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Old 08-14-2007, 08:59 PM
 
Location: Austin, TX
1,231 posts, read 3,531,663 times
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Quote:
Originally Posted by moot View Post
Yes, the urban heat island effect is warming Phoenix. It can be especially felt at night. The average low for July is 81F. That low hasn't even been reached this whole month. It's always upper 80s/low 90s.
The warmer overnight lows in cities are due more to the irrigation rather than the "heat island" effect. The type of heat trapped by the buildings holds heat well into the night but the higher humidity from watering the desert is what prevents the temperatures from being cooler by morning.

One study estimated that this added-humidity effect is the main reason why the overnight lows in Los Angeles have risen almost 10 degrees on average over the past century. Pretty stunning numbers.

Water is extremely effective at trapping heat but it's equally effective in holding down high temperatures because it takes more time to heat moist air than dry air. Hence, Phoenix gets much hotter than Dallas, and Death Valley makes Phoenix feel like an air-conditioned indoor mall.

Loved the opening post with its clear explanation of the monsoons. This year has been a good one for the interior southwest. Unfortunately, So Cal is burning and looks destined to have its worst fire year on record unless a freak storm dumps a ton of rain on them.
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Old 08-15-2007, 08:04 AM
 
Location: Perth, Western Australia
9,594 posts, read 25,190,667 times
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Quote:
Originally Posted by TheHarvester View Post
The warmer overnight lows in cities are due more to the irrigation rather than the "heat island" effect. The type of heat trapped by the buildings holds heat well into the night but the higher humidity from watering the desert is what prevents the temperatures from being cooler by morning.

One study estimated that this added-humidity effect is the main reason why the overnight lows in Los Angeles have risen almost 10 degrees on average over the past century. Pretty stunning numbers.

Water is extremely effective at trapping heat but it's equally effective in holding down high temperatures because it takes more time to heat moist air than dry air. Hence, Phoenix gets much hotter than Dallas, and Death Valley makes Phoenix feel like an air-conditioned indoor mall.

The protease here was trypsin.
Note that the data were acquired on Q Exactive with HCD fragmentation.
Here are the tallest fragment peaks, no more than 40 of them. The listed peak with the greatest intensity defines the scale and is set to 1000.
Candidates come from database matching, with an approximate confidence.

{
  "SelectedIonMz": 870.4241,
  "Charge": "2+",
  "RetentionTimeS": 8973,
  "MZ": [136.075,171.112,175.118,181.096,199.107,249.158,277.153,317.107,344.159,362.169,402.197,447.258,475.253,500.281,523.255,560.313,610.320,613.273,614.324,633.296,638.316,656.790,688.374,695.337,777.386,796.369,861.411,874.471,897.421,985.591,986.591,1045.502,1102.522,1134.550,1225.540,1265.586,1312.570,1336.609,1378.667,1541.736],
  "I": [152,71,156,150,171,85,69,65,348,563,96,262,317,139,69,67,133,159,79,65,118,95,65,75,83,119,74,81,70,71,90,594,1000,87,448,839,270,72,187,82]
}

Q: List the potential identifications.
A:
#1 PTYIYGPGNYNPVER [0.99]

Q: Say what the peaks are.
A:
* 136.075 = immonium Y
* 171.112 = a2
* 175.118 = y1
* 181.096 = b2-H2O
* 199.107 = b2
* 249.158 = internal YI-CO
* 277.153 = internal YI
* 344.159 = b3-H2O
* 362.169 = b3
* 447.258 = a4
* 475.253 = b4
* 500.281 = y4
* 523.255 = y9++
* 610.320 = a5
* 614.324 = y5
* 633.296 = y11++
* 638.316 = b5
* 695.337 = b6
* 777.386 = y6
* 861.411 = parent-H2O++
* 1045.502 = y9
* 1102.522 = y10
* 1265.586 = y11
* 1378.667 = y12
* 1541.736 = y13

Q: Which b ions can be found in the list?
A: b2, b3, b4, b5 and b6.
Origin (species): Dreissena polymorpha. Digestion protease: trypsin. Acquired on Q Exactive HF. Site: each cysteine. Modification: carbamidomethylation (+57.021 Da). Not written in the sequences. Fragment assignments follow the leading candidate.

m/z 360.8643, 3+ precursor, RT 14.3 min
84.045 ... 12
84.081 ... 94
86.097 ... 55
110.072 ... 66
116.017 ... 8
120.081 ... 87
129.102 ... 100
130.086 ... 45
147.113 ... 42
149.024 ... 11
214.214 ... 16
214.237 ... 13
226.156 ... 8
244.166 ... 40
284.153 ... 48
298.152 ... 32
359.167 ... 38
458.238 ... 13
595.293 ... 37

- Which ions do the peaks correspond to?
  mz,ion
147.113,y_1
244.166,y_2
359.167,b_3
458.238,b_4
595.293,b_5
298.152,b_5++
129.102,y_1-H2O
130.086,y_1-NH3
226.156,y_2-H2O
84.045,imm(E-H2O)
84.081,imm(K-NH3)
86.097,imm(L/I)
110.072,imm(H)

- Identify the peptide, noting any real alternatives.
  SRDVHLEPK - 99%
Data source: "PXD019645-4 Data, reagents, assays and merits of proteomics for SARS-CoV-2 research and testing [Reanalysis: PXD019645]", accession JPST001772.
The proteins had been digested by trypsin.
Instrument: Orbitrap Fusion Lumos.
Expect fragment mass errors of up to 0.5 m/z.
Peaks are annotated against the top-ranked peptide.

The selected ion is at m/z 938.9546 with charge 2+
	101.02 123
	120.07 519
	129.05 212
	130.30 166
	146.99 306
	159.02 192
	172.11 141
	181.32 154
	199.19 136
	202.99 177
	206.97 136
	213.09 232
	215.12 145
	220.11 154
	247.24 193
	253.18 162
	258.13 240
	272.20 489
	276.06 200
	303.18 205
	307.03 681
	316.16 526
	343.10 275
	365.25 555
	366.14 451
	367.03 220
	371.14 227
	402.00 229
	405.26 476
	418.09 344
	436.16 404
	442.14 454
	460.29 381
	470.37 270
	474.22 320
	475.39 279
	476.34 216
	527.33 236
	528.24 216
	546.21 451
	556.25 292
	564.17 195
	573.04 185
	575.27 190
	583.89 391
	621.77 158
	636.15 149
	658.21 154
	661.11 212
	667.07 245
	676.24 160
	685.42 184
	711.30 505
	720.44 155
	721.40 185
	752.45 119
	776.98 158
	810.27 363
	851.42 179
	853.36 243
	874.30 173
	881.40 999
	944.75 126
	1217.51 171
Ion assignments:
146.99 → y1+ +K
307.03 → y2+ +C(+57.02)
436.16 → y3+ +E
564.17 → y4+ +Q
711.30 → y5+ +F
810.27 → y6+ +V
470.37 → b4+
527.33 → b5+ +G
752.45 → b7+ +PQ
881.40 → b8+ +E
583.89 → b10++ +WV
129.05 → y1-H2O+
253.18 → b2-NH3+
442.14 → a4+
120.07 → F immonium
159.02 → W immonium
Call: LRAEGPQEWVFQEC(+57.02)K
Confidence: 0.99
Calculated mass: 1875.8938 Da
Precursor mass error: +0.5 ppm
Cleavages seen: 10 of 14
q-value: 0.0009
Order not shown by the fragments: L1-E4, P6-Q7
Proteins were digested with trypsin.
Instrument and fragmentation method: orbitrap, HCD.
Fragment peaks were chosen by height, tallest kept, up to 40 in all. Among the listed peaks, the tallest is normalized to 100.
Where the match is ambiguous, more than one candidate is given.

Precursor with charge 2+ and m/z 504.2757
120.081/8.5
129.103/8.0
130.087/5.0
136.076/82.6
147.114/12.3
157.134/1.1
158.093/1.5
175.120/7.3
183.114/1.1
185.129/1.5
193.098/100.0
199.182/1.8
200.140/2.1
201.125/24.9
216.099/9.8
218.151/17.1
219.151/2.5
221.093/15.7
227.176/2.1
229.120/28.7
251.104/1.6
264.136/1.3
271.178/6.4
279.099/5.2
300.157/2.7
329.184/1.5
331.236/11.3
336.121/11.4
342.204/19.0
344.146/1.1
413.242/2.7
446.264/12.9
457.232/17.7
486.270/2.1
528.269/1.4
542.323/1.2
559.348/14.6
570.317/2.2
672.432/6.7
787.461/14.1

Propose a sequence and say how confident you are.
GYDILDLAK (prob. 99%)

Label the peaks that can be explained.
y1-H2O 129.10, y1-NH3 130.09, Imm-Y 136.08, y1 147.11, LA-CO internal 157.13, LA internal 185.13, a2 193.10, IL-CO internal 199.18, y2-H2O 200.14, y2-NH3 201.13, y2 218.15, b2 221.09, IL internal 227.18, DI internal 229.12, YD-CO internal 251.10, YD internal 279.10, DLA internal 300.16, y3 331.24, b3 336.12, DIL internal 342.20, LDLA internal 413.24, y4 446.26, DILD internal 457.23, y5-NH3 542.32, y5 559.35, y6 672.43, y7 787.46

Loved the opening post with its clear explanation of the monsoons. This year has been a good one for the interior southwest. Unfortunately, So Cal is burning and looks destined to have its worst fire year on record unless a freak storm dumps a ton of rain on them.
Interesting post TheHavester...

Perhaps that's partly the reason dewpoints into the 70's are being experienced in the Phoenix area.

If you had me to guess, I'd figure that except during freakish storms that dewpoints never went past 60 F.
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Old 08-15-2007, 08:35 AM
 
Location: Austin, TX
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Quote:
Originally Posted by ColdCanadian View Post
Interesting post TheHavester...

Perhaps that's partly the reason dewpoints into the 70's are being experienced in the Phoenix area.
This morning I realized I had posted partially erroneous information. While it's true that water vapor holds heat very well, heating and cooling more slowly than dry air, the study I was relying on was only pertinent to Los Angeles and I don't know the literature regarding the general effect.

After all, the highest overnight lows in the USA (often over 100 degrees) are usually in Death Valley, which isn't exactly a golfing resort.

But the other thing I've known from at least 20 years ago was that Phoenix does, indeed, have higher dew points now that water has been imported and so many people irrigate. Lawns are probably the main culprit, and sprinkler systems often waste much of their output in the form of mist that drifts into the air rather than landing on the target. Obviously, more plants = higher dew points. The highest dewpoints in the USA are usually recorded in the mid-Mississippi Valley during conditions where air circulation is suppressed and the amazing amouns of water pumped into the air by corn, soy, and trees remains trapped at ground level, making places like Omaha very miserable during those extreme heat events.